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The Equality Act 2010 provides a legal framework that aims to protect individuals and groups, including disabled people, from discrimination.
It replaces the Disability Discrimination Act (DDA) and subsequent amendments (except for UK related parts of the DDA for civil servants working in Northern Ireland).
Disability legislation has radically improved the rights of people with a disability and directed goods and service providers, employers and transport providers amongst others to adopt a proactive stance.
By guiding companies to be more inclusive today and strengthening the legal rights of individuals, a more inclusive society can grow year on year.
When considering your current and future policies, procedures and practices, seeking merely to comply is a high risk approach. Disability legislation requires organisations to be proactive and committed to making information available. For customers with a vision impairment it means having robust policies in the provision of alternative formats and having these policies communicated freely within an organisation. The Equality Act encourages organisations to make the provision of alternative formats readily accessible and not an inconvenient barrier to accessing goods and services.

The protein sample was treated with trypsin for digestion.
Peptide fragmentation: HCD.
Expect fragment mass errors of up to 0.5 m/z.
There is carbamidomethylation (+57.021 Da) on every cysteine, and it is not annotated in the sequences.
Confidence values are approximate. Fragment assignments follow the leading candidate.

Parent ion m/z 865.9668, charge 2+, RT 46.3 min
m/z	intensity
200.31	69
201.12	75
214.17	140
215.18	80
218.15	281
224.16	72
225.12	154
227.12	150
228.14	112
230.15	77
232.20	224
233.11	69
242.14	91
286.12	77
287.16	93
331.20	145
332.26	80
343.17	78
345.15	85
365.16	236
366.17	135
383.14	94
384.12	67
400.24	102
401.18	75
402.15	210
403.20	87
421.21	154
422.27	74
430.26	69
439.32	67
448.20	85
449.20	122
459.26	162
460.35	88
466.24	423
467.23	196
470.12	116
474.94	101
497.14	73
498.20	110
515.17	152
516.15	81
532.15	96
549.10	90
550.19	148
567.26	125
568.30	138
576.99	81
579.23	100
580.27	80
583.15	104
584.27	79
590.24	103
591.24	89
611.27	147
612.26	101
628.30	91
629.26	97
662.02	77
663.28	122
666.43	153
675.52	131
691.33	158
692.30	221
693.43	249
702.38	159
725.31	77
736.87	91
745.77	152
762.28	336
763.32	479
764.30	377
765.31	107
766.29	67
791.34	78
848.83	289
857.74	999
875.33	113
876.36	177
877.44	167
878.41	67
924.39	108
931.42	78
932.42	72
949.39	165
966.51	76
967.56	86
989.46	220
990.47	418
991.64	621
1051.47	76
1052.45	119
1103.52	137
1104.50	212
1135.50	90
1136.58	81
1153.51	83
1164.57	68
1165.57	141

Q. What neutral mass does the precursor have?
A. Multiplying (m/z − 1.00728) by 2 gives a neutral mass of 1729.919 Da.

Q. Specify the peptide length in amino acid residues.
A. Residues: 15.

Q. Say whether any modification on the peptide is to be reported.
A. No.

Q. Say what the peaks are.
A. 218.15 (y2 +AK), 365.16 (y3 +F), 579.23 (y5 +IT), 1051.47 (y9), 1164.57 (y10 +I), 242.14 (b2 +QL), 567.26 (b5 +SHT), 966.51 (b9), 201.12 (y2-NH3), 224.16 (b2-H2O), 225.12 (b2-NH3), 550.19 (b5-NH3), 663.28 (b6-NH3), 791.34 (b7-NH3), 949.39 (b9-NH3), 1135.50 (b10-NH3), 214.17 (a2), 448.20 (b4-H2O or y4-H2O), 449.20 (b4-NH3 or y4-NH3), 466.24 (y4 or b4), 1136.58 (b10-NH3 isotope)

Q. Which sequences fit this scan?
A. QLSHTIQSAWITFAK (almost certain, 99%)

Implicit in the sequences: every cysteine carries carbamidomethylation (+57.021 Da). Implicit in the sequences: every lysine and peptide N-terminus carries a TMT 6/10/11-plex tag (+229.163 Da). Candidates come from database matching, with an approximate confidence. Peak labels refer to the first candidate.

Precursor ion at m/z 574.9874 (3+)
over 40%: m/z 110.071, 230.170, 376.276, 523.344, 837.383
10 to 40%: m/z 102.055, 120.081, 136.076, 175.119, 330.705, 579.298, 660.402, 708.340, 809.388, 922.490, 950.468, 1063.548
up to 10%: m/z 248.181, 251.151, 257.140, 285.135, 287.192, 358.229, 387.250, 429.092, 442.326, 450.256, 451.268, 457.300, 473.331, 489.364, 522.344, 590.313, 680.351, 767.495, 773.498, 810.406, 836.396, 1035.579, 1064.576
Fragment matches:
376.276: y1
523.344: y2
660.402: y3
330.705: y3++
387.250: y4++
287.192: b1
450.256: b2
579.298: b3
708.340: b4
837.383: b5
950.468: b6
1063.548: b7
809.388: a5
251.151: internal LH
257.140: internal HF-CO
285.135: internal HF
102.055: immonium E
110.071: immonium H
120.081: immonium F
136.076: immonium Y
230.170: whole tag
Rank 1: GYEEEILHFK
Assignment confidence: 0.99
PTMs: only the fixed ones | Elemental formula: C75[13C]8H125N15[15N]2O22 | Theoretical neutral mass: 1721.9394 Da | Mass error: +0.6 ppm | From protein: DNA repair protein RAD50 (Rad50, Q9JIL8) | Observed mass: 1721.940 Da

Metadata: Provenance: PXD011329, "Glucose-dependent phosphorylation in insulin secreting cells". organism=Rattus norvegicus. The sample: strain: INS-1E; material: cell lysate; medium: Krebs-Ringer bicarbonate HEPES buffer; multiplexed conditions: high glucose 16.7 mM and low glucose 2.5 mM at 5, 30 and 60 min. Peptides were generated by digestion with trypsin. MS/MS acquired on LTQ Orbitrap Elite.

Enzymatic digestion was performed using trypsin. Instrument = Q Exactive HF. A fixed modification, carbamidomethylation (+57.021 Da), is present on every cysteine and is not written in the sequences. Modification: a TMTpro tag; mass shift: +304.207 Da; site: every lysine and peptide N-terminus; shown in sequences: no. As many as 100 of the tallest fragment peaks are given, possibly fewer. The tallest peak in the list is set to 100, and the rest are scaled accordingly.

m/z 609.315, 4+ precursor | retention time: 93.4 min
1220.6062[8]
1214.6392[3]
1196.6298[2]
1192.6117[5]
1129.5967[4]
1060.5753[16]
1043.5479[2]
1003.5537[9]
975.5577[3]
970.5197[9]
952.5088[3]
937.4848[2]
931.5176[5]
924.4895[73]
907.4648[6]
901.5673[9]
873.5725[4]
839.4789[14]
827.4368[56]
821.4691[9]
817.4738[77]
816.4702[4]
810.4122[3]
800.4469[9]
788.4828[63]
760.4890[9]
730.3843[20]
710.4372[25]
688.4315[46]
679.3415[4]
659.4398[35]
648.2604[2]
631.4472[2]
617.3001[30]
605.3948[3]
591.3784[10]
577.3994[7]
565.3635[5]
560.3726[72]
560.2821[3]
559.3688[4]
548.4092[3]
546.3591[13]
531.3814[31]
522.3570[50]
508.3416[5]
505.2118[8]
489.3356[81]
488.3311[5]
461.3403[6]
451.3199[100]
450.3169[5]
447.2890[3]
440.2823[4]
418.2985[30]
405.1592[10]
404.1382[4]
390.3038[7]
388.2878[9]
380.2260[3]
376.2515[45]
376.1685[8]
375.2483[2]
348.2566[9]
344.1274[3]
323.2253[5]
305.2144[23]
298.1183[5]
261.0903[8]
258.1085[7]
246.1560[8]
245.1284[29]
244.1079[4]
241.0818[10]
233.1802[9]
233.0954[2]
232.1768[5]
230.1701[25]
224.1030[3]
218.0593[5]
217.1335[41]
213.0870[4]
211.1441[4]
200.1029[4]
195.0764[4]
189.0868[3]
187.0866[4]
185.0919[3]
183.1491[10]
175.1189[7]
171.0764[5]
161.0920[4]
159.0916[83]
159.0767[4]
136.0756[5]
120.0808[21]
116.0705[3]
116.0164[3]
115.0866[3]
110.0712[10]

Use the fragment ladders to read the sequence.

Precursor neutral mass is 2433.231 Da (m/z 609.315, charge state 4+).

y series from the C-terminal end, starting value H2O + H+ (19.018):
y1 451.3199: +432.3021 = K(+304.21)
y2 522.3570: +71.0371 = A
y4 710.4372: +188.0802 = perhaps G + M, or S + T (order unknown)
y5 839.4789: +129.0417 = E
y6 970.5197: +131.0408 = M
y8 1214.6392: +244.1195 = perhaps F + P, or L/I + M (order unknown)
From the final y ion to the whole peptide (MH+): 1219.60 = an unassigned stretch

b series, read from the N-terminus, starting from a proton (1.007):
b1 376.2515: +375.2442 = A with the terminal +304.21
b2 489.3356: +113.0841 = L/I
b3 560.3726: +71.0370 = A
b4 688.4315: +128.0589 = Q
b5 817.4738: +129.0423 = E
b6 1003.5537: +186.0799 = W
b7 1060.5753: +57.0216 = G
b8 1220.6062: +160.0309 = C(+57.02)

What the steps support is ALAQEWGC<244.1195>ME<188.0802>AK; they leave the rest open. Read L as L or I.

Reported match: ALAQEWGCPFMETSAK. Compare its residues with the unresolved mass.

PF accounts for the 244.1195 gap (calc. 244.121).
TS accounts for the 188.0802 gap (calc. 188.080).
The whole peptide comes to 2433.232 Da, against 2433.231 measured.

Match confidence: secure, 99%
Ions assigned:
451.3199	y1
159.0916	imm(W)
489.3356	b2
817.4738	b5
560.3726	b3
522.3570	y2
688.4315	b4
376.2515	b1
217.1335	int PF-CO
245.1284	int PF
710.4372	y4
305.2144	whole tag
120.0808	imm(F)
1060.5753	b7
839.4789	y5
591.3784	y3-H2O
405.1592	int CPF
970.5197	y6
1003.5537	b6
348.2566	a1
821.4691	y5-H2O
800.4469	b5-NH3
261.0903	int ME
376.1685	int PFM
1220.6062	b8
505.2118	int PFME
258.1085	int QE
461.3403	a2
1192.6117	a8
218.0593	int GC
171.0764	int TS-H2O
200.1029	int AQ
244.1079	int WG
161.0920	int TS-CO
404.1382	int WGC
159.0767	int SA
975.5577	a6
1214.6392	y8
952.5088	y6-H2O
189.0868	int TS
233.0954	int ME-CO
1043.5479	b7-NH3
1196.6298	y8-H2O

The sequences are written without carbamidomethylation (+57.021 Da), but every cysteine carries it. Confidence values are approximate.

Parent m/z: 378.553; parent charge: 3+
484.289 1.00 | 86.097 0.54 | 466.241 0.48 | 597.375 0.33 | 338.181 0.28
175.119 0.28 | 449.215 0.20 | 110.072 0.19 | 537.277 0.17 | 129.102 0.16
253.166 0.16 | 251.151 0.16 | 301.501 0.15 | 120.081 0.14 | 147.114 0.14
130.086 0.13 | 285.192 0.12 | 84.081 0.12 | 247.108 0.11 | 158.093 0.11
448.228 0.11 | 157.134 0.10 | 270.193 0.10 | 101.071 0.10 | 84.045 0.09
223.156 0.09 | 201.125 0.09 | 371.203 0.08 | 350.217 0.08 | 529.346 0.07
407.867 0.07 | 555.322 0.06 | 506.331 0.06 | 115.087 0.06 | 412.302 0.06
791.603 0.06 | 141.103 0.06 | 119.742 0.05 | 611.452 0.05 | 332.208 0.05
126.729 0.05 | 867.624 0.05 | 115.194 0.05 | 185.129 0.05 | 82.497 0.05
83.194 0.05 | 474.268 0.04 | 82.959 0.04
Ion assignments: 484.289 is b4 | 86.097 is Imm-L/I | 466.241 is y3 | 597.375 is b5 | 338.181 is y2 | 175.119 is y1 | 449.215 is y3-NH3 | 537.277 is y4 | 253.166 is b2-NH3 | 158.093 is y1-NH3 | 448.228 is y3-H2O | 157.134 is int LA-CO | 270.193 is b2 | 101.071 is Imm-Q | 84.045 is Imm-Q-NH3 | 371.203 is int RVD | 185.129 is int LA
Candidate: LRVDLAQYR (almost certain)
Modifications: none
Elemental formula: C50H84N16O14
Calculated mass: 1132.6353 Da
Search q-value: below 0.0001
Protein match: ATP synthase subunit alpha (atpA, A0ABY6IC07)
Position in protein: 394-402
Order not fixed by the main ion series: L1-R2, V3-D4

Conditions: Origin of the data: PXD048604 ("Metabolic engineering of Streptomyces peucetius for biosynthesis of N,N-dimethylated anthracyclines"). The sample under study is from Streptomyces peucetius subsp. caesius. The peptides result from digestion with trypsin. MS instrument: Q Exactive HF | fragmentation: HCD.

Clear information is crucial to ensuring consumers are treated fairly, in particular where consumers do not take advice and must rely on the clarity of information when making decisions. The guidelines state, “a firm must pay due regard to the information needs of its clients and communicate information to them in a way that is clear, fair and not misleading.”
Further clarification of this outcome has included the provision of alternative formats being necessary to make information clear and accessible to consumers who have a vision impairment.